When a company has been around for as long as Vox has, they develop a sort of reputation that makes them a go to choice for most.
Most of us know just what kind of shock wave Vox created with their tube amps, especially the revamped models we’ve had the opportunity to see recently.
This has partially made them a trusted choice for tube amps of any kind. Because of that kind of reputation, their solid state modeling amps get less attention than they deserve.
Vox is big enough and popular enough to develop inexpensive amps for those on a tight budget. This is exactly what the Vox VT20 is all about. It’s a compact hybrid amp which offers a good range of tonal qualities along with very versatile features. We’re going to review this little box today, and see exactly what it has to offer.
What it has to offer:
Ever since solid state amps became a thing, manufacturers have rushed to offer more and more great features. This is especially true for the affordable range of amplifiers. What Vox did with VT20 was somewhat different.
Instead of taking the standard route, they have actually created a hybrid which gives a slightly different performance compared to what you’d find elsewhere.
What we have here is a compact practice amp that delivers some 30 Watts RMS in total. Vox VT20 utilizes a single 12AX7 tube in the power stage, combined with the a solid state circuitry which takes it the rest of the way.
Sound comes from a single 8-inch speaker that is made in-house by Vox. The control panel is packed with all kinds of knobs and buttons. Aside from your standard 3-band EQ, gain and volume, there is a whole variety of features to choose from.Being a hybrid amp, Vox has managed to cram 33 different amp presets, 11 pedal presets, and some 14 effects. That is a lot of tone shaping capability in one tiny amp. There are four channels available, with two banks which hold up to 99 user defined presets. You can save a whole range of your own tone settings, and recall them with ease.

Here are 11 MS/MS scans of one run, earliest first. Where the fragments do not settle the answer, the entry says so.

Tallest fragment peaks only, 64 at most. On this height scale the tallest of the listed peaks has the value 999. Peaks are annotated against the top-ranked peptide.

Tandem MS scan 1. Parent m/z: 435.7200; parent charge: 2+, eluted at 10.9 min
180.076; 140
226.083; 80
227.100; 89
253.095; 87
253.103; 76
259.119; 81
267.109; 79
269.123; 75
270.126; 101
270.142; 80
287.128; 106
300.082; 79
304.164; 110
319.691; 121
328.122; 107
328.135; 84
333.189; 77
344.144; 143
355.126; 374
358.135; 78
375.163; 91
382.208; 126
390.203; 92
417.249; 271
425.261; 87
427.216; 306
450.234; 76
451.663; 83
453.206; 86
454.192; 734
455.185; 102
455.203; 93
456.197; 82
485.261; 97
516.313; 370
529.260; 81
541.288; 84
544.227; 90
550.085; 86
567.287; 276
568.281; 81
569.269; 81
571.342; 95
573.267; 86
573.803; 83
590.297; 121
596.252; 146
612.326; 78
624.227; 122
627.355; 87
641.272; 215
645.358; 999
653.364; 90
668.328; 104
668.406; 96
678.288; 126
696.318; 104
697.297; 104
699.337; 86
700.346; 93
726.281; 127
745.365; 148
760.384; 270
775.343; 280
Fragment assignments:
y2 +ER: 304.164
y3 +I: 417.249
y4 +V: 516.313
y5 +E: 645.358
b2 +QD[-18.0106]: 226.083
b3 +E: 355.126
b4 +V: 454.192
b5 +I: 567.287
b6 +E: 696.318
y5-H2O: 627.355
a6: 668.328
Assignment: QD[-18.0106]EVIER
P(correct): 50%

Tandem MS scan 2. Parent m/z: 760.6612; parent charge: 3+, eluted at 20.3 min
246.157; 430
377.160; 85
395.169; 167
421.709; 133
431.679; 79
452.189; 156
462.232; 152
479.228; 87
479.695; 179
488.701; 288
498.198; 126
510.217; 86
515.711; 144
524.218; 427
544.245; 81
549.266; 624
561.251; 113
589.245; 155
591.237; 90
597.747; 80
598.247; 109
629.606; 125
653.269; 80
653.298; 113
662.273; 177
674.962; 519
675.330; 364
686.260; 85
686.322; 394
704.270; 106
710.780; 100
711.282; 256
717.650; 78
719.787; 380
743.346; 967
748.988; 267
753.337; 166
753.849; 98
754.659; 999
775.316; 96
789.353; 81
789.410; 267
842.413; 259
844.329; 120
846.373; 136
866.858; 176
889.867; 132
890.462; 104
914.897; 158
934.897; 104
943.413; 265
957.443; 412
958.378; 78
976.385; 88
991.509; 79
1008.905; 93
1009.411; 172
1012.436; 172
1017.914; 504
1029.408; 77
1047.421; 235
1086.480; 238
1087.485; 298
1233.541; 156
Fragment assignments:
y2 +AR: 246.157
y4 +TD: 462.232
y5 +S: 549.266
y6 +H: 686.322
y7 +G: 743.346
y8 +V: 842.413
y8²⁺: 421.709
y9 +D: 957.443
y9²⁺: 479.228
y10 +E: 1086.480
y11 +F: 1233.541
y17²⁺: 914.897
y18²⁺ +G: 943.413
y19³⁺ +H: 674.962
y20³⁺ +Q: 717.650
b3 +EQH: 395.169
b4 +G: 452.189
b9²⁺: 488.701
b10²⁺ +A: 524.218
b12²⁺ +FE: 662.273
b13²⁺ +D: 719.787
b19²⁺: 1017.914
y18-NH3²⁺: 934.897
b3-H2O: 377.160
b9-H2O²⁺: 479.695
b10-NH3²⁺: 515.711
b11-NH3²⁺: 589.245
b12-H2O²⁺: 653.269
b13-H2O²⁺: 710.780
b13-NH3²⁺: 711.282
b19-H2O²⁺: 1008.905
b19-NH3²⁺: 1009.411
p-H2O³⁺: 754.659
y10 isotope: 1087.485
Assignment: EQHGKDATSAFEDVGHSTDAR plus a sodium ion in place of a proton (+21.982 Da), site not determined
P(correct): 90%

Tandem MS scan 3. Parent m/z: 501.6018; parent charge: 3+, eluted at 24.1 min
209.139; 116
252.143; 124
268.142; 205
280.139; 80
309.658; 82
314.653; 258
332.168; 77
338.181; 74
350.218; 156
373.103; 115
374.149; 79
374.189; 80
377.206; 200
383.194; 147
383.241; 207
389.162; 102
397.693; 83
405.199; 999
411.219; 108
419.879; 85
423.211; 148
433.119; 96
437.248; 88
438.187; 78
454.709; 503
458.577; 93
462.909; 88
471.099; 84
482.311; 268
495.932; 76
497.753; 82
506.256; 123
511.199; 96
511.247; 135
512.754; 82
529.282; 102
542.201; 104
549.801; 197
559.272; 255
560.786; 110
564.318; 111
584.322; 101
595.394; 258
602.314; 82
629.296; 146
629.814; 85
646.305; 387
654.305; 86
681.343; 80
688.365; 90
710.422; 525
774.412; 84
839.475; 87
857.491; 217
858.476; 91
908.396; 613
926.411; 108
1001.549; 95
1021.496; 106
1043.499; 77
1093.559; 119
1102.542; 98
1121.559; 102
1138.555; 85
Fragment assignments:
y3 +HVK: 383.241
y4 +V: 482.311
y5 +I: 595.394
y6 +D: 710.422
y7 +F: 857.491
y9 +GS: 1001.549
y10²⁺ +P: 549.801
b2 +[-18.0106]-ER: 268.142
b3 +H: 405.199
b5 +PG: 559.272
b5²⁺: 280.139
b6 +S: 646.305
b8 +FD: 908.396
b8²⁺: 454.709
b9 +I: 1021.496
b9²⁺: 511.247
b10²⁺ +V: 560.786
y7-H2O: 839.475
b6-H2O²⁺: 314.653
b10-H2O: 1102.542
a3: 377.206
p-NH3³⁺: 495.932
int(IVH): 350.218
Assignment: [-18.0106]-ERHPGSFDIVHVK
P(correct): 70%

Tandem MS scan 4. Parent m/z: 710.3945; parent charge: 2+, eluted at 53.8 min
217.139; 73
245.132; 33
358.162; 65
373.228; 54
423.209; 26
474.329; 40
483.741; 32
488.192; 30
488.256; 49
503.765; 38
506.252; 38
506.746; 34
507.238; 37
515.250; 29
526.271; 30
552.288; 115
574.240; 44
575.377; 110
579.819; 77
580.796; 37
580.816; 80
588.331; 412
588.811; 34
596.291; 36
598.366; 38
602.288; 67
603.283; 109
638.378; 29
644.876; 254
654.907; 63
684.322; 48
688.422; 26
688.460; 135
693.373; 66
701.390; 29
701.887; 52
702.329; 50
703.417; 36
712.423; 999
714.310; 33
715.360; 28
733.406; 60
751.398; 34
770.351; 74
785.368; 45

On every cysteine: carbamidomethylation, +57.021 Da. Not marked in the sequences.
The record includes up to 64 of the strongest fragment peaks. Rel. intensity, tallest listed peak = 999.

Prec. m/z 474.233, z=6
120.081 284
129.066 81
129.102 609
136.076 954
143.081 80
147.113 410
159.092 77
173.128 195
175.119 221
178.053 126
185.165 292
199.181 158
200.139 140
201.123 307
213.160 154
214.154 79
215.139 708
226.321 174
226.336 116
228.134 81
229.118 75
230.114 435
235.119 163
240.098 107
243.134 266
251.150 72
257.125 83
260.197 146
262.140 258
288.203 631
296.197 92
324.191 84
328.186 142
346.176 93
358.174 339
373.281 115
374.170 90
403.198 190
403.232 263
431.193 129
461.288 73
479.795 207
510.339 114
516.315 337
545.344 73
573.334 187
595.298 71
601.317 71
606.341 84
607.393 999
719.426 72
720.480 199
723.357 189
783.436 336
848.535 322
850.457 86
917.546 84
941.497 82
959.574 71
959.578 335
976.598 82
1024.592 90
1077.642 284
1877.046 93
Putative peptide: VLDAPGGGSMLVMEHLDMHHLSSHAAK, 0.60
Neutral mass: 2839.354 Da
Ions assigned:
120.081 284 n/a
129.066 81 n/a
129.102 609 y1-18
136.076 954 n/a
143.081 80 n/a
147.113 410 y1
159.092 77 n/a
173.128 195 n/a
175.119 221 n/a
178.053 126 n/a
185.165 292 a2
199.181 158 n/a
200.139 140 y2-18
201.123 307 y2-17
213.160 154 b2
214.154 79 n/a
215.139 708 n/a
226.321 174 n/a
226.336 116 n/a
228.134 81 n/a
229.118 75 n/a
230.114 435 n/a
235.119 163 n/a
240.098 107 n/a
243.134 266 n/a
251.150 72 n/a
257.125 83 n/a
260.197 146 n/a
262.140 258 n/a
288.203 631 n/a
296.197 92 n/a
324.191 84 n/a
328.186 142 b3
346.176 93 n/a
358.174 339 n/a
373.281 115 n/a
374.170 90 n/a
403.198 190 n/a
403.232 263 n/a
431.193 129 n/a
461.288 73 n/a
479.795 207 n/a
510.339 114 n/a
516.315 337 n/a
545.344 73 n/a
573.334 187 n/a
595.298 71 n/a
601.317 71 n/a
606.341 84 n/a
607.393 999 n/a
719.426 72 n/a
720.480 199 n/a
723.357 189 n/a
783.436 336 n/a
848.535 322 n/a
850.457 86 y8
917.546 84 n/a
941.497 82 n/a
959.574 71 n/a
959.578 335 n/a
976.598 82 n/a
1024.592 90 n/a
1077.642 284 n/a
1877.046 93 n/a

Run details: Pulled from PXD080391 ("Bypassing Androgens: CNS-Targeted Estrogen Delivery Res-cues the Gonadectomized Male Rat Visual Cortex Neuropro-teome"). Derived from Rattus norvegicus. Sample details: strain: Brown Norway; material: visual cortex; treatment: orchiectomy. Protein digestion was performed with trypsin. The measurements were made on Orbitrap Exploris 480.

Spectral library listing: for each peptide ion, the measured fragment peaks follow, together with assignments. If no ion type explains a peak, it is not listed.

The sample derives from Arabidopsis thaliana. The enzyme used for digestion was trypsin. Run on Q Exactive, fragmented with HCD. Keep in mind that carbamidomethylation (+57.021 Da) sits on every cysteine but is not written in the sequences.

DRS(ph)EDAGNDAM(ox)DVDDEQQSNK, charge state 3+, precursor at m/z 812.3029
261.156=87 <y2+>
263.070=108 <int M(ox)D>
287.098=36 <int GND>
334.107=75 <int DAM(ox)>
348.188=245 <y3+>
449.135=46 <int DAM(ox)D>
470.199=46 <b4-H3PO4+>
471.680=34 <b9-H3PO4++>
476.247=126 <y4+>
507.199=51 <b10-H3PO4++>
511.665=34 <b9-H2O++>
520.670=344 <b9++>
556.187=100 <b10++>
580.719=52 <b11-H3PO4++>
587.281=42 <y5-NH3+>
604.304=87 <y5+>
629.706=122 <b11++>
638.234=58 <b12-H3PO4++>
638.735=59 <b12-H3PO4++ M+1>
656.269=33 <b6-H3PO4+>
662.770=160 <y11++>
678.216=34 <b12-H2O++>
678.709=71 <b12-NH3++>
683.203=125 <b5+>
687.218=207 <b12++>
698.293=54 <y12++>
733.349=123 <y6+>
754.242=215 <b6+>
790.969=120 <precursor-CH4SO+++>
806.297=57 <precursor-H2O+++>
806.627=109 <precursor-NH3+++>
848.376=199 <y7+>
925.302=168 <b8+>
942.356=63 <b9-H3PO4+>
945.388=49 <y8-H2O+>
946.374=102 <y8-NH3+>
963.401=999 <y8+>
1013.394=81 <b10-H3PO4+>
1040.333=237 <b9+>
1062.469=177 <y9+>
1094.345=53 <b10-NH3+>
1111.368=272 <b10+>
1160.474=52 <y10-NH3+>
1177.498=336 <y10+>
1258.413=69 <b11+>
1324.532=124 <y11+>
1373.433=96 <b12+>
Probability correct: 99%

Being such a small amp with a decent amount of power, Vox VT20 is definitely a great choice for a practice setup. You can easily use it at home as well as studio. It has enough juice to cut through the mix and give you a voice during a full band practice.
For a rather affordable amp, Vox VT20 has a decent sound to it. Sure, the emulated presets won’t come anywhere near the real thing, but even so they are more than usable. Some of the presets actually sound great compared to what other manufactures offer in their amps within the same category.
One that needs to be mentioned is the AC30 preset. As you can probably imagine, it’s done very well and actually resembles the real thing quite a bit. The range of effects is rich. All of the reverbs, delays and modulation effects sound organic to a point.
Are they going to be better than a dedicated pedal effect?
Definitely not, but they will get the job done. When it comes to inexpensive amps designed for those on a tight budget, Vox VT20 ranks pretty high on the list.
What we like
Great performance delivered in a compact, yet practical design. This amp is a tiny box that packs a mean punch, and that is something we will always compliment. If you’re looking for a great practice amp from a company with a great reputation, you should seriously consider this Vox.
What we don’t like
One thing that becomes instantly apparent is that VT20 is not an easy amp to use straight out of the box. In order to actually utilize all the effects and features, you will need to figure out the very unusual process by which these are activated.
All things considered
Hopefully this Vox VT20 review introduced you to a great little amp you weren’t familiar with before. It’s definitely a model you should consider if you need a cheap practice amp that actually has a decent sound.
Whether or not its a great choice for more serious application is something you have to answer for yourself. We’ll go as far to say its a great home amp for beginners and intermediate players.